The Existence of God

God and the Parable of Infinity


Ahmed Khan, USA

God’s attributes are eternal.

This is a central tenet of Islam, as explained by God in the Holy Qur‘an when it states:

‘He is the First and the Last, and the Manifest and the Hidden, and He knows all things full well.’ [1]

This helps to understand God: He is a being without limit, and His attributes are the principle methods by which we understand Him.

Granted, infinity in all its grandeur is difficult to grasp; it is an abstract notion to a human’s empirical mind; minds which understand everything in units and limits. It is impossible for these finite minds to encapsulate infinity. Thus, the subject of infinity must be approached while understanding that humans are very limited.

For example, perhaps one can know how far the sun is, but he cannot truly understand the distance of 93 million miles in the same way he understands a meter ruler; that which is small can be understood. This is why our minds try to grasp distances by virtue of small things; a blue whale must be X number of cars long, or the moon is a 3 days journey.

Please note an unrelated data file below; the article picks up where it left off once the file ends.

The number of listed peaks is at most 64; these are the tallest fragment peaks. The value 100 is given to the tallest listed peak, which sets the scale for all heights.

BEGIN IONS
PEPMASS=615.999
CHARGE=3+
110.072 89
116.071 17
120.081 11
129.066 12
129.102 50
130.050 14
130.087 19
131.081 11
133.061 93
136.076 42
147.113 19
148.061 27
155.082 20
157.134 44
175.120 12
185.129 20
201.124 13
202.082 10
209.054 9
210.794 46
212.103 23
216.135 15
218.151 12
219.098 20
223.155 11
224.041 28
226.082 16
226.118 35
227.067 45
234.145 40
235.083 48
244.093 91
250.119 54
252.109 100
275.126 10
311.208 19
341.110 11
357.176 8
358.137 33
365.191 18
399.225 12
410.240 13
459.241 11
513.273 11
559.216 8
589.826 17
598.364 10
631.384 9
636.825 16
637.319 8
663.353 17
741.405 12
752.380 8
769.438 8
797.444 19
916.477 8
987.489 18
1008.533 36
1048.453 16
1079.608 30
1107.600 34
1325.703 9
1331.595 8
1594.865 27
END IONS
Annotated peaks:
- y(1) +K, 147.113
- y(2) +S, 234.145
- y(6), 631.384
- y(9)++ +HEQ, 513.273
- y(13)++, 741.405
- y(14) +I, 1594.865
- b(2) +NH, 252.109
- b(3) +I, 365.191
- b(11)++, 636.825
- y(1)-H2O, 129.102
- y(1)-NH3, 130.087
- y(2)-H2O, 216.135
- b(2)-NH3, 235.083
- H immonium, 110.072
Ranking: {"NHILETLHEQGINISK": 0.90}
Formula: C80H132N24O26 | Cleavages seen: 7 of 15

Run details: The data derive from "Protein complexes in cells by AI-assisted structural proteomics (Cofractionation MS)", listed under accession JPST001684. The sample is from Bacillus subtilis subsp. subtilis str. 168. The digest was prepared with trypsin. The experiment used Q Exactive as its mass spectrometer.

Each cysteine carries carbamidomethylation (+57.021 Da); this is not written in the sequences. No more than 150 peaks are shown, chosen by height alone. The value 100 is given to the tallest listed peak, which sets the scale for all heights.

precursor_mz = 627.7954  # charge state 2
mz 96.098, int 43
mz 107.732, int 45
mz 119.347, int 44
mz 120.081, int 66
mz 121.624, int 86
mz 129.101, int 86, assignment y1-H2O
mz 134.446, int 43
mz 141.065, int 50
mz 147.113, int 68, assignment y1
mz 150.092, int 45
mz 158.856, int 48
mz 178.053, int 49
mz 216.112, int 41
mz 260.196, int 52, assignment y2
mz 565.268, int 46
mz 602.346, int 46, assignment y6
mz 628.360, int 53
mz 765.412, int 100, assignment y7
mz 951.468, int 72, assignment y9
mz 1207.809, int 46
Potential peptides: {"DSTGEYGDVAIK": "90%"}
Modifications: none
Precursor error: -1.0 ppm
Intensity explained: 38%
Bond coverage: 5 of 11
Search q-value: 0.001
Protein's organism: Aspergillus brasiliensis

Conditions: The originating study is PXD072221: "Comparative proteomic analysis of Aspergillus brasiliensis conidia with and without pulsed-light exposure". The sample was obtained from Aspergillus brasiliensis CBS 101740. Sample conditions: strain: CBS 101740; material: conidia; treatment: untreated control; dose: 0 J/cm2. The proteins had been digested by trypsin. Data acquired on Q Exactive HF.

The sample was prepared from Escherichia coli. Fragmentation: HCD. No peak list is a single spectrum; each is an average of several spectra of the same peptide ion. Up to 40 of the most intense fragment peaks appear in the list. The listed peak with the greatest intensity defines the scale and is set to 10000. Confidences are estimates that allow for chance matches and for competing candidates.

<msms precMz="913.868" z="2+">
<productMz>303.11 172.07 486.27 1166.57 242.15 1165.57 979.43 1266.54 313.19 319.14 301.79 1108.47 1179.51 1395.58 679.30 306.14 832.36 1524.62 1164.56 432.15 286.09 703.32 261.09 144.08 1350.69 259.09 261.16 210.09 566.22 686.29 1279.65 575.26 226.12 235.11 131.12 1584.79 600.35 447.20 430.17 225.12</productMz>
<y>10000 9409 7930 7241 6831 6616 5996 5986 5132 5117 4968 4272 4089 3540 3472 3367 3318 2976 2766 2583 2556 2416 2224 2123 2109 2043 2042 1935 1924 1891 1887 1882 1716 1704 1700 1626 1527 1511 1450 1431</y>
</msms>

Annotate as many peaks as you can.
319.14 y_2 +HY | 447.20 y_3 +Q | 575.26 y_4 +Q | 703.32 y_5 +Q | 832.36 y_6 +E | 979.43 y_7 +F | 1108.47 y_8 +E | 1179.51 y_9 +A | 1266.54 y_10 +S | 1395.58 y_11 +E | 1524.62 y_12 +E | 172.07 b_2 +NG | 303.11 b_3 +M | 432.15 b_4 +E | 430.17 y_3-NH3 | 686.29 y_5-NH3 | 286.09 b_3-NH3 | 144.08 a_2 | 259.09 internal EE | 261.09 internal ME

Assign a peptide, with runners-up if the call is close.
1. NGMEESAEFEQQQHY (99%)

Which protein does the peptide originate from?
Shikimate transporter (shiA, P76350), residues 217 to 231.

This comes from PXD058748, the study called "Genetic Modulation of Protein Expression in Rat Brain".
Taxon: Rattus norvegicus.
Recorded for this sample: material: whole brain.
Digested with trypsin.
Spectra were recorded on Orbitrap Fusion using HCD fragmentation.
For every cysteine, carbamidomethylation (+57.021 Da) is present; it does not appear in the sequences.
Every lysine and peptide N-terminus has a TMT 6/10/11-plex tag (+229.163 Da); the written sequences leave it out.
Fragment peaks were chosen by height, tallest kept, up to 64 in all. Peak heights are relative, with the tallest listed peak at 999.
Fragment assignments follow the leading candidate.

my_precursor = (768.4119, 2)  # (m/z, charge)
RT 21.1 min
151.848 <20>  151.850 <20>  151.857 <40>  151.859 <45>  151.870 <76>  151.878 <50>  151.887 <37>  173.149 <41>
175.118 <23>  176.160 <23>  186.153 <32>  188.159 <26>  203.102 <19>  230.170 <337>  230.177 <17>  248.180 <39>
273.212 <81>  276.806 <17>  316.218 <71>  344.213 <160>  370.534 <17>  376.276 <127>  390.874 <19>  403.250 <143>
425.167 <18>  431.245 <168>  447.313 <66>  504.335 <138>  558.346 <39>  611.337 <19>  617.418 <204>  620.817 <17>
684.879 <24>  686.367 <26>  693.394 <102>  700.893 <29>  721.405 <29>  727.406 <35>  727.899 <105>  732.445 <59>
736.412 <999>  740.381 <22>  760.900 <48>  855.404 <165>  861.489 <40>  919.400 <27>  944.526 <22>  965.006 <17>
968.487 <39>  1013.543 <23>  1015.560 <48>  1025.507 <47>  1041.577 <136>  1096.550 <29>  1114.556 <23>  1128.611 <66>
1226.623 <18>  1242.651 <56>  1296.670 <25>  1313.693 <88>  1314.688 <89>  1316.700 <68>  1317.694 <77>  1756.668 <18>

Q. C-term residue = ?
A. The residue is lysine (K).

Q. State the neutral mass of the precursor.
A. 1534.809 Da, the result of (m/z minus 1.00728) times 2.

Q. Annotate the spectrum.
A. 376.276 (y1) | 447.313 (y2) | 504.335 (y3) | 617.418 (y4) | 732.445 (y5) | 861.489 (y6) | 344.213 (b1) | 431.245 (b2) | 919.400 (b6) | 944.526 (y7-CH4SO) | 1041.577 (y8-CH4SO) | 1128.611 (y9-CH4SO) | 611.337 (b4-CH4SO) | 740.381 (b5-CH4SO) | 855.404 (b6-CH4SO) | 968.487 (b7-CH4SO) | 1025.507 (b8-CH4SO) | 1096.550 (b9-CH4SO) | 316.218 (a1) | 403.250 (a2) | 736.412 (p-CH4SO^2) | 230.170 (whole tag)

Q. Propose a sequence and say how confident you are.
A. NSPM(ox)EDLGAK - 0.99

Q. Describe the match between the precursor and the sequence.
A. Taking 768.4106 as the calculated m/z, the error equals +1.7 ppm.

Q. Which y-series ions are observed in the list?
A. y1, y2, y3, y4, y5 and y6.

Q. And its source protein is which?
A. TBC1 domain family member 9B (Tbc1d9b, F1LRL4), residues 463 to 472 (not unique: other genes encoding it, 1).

This is the paradigm through which infinity must be examined: we cannot have perfect knowledge of it, but we can understand it better.

The Mathematician’s Attempt

In the pursuit of all the largest calculable numbers, Graham’s Number is known to many. It arose as a solution to a complex mathematical problem. It is a number so massive, it is impossible to even write out how many digits it has.

The first iteration of the calculation of Graham’s Number is more than the number of atoms in the visible universe by a large amount. Furthermore, the calculated size of the number of each iteration thereafter is so much more than the previous iteration – a total of 64[10]. The final number cannot be comparable to anything we know of in our physical universe.

This number is the largest theoretically calculated number known to man. Perhaps we may understand the vastness of infinity a bit better if we understand this number. With this understanding, God in all His infiniteness would be understood a little bit better.

So how do we go about understating the biggest number conceivable? Why, by starting with the smallest distance conceivable, of course. The smallest measurable distance in the universe is called Planck’s volume. This volume is so small, that an atom is many times bigger than Planck’s volume.